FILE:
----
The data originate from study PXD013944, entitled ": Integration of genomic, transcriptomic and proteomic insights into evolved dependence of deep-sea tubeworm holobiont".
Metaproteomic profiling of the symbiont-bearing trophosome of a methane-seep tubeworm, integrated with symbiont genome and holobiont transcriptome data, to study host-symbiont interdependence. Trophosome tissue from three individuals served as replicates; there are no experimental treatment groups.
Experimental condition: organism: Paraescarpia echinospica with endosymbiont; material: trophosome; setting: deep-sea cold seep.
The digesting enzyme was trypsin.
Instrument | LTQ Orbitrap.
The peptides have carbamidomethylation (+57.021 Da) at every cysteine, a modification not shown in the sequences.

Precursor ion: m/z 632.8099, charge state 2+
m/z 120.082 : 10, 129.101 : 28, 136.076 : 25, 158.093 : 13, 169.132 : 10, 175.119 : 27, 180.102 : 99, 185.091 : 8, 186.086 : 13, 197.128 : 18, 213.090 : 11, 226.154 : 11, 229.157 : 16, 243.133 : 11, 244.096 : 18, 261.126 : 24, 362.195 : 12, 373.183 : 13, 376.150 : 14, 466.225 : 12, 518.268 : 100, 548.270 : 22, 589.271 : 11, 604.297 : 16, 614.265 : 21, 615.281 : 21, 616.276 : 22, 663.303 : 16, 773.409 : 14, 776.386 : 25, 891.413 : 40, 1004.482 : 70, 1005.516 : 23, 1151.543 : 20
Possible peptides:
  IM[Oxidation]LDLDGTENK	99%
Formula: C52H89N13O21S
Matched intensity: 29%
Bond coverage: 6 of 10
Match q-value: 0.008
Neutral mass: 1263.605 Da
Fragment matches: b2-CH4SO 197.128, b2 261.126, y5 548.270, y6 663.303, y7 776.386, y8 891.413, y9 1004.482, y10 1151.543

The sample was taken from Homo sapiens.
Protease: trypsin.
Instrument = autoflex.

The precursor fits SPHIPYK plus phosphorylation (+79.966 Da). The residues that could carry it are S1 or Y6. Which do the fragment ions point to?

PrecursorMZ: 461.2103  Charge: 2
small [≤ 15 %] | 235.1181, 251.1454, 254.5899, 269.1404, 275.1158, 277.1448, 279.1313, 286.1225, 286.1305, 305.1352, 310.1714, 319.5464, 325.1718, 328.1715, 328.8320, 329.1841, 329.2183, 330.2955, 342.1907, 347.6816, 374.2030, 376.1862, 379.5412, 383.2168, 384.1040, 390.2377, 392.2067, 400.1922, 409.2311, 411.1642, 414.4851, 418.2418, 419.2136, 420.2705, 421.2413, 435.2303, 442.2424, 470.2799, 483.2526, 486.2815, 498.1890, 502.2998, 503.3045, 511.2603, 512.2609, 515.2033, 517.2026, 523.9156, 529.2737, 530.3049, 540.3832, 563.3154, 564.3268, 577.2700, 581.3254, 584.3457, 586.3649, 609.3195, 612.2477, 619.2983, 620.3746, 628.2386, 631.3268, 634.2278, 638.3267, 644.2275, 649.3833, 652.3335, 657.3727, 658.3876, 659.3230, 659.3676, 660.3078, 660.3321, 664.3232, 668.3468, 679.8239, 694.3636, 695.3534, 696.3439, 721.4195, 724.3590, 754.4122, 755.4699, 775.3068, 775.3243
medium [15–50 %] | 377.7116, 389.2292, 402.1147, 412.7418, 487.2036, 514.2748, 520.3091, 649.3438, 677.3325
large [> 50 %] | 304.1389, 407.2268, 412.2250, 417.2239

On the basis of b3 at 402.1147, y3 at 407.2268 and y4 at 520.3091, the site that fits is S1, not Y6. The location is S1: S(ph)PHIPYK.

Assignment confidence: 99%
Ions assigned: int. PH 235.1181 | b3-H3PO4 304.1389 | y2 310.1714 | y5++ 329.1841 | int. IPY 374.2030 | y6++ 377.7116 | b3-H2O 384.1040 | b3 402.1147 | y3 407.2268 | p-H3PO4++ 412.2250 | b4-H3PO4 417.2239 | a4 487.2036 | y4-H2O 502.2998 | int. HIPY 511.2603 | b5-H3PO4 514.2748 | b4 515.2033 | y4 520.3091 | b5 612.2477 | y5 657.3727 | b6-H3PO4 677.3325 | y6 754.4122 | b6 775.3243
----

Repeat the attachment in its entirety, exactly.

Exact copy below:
The data originate from study PXD013944, entitled ": Integration of genomic, transcriptomic and proteomic insights into evolved dependence of deep-sea tubeworm holobiont".
Metaproteomic profiling of the symbiont-bearing trophosome of a methane-seep tubeworm, integrated with symbiont genome and holobiont transcriptome data, to study host-symbiont interdependence. Trophosome tissue from three individuals served as replicates; there are no experimental treatment groups.
Experimental condition: organism: Paraescarpia echinospica with endosymbiont; material: trophosome; setting: deep-sea cold seep.
The digesting enzyme was trypsin.
Instrument | LTQ Orbitrap.
The peptides have carbamidomethylation (+57.021 Da) at every cysteine, a modification not shown in the sequences.

Precursor ion: m/z 632.8099, charge state 2+
m/z 120.082 : 10, 129.101 : 28, 136.076 : 25, 158.093 : 13, 169.132 : 10, 175.119 : 27, 180.102 : 99, 185.091 : 8, 186.086 : 13, 197.128 : 18, 213.090 : 11, 226.154 : 11, 229.157 : 16, 243.133 : 11, 244.096 : 18, 261.126 : 24, 362.195 : 12, 373.183 : 13, 376.150 : 14, 466.225 : 12, 518.268 : 100, 548.270 : 22, 589.271 : 11, 604.297 : 16, 614.265 : 21, 615.281 : 21, 616.276 : 22, 663.303 : 16, 773.409 : 14, 776.386 : 25, 891.413 : 40, 1004.482 : 70, 1005.516 : 23, 1151.543 : 20
Possible peptides:
  IM[Oxidation]LDLDGTENK	99%
Formula: C52H89N13O21S
Matched intensity: 29%
Bond coverage: 6 of 10
Match q-value: 0.008
Neutral mass: 1263.605 Da
Fragment matches: b2-CH4SO 197.128, b2 261.126, y5 548.270, y6 663.303, y7 776.386, y8 891.413, y9 1004.482, y10 1151.543

The sample was taken from Homo sapiens.
Protease: trypsin.
Instrument = autoflex.

The precursor fits SPHIPYK plus phosphorylation (+79.966 Da). The residues that could carry it are S1 or Y6. Which do the fragment ions point to?

PrecursorMZ: 461.2103  Charge: 2
small [≤ 15 %] | 235.1181, 251.1454, 254.5899, 269.1404, 275.1158, 277.1448, 279.1313, 286.1225, 286.1305, 305.1352, 310.1714, 319.5464, 325.1718, 328.1715, 328.8320, 329.1841, 329.2183, 330.2955, 342.1907, 347.6816, 374.2030, 376.1862, 379.5412, 383.2168, 384.1040, 390.2377, 392.2067, 400.1922, 409.2311, 411.1642, 414.4851, 418.2418, 419.2136, 420.2705, 421.2413, 435.2303, 442.2424, 470.2799, 483.2526, 486.2815, 498.1890, 502.2998, 503.3045, 511.2603, 512.2609, 515.2033, 517.2026, 523.9156, 529.2737, 530.3049, 540.3832, 563.3154, 564.3268, 577.2700, 581.3254, 584.3457, 586.3649, 609.3195, 612.2477, 619.2983, 620.3746, 628.2386, 631.3268, 634.2278, 638.3267, 644.2275, 649.3833, 652.3335, 657.3727, 658.3876, 659.3230, 659.3676, 660.3078, 660.3321, 664.3232, 668.3468, 679.8239, 694.3636, 695.3534, 696.3439, 721.4195, 724.3590, 754.4122, 755.4699, 775.3068, 775.3243
medium [15–50 %] | 377.7116, 389.2292, 402.1147, 412.7418, 487.2036, 514.2748, 520.3091, 649.3438, 677.3325
large [> 50 %] | 304.1389, 407.2268, 412.2250, 417.2239

On the basis of b3 at 402.1147, y3 at 407.2268 and y4 at 520.3091, the site that fits is S1, not Y6. The location is S1: S(ph)PHIPYK.

Assignment confidence: 99%
Ions assigned: int. PH 235.1181 | b3-H3PO4 304.1389 | y2 310.1714 | y5++ 329.1841 | int. IPY 374.2030 | y6++ 377.7116 | b3-H2O 384.1040 | b3 402.1147 | y3 407.2268 | p-H3PO4++ 412.2250 | b4-H3PO4 417.2239 | a4 487.2036 | y4-H2O 502.2998 | int. HIPY 511.2603 | b5-H3PO4 514.2748 | b4 515.2033 | y4 520.3091 | b5 612.2477 | y5 657.3727 | b6-H3PO4 677.3325 | y6 754.4122 | b6 775.3243